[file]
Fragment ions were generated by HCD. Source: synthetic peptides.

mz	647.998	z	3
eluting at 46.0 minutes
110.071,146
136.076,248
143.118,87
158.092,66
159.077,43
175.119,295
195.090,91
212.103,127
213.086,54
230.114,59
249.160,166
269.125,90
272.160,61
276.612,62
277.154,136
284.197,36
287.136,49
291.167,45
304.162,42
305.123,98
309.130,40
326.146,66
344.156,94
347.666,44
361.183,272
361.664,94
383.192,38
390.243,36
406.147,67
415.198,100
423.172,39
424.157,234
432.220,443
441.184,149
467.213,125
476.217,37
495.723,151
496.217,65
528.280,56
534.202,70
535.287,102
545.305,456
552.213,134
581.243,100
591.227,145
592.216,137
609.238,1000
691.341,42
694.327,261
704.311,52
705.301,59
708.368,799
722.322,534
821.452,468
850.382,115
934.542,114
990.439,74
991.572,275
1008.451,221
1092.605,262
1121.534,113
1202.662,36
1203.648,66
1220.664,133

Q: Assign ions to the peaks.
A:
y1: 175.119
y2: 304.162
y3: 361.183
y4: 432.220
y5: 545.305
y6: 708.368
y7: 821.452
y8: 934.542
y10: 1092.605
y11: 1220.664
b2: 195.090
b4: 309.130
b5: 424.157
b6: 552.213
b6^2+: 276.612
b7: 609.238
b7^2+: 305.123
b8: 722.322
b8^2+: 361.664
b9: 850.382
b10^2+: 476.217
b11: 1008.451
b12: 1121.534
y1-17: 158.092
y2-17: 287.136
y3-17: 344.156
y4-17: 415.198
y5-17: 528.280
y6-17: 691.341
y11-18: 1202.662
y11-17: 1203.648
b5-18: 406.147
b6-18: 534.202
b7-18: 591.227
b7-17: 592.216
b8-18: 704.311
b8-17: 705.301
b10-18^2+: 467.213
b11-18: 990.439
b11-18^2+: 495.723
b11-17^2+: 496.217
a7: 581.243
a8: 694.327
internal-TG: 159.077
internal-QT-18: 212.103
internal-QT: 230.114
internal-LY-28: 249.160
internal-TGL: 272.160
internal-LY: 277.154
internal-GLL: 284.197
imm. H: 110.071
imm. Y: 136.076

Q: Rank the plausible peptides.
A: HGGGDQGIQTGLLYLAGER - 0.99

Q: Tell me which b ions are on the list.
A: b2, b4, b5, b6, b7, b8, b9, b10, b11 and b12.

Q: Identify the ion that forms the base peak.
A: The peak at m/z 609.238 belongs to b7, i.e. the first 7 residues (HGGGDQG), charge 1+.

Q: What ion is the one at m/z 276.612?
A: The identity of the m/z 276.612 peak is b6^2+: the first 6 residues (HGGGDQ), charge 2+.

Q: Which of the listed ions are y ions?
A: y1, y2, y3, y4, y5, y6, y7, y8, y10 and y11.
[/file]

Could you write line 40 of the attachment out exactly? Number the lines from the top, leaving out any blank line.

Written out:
495.723,151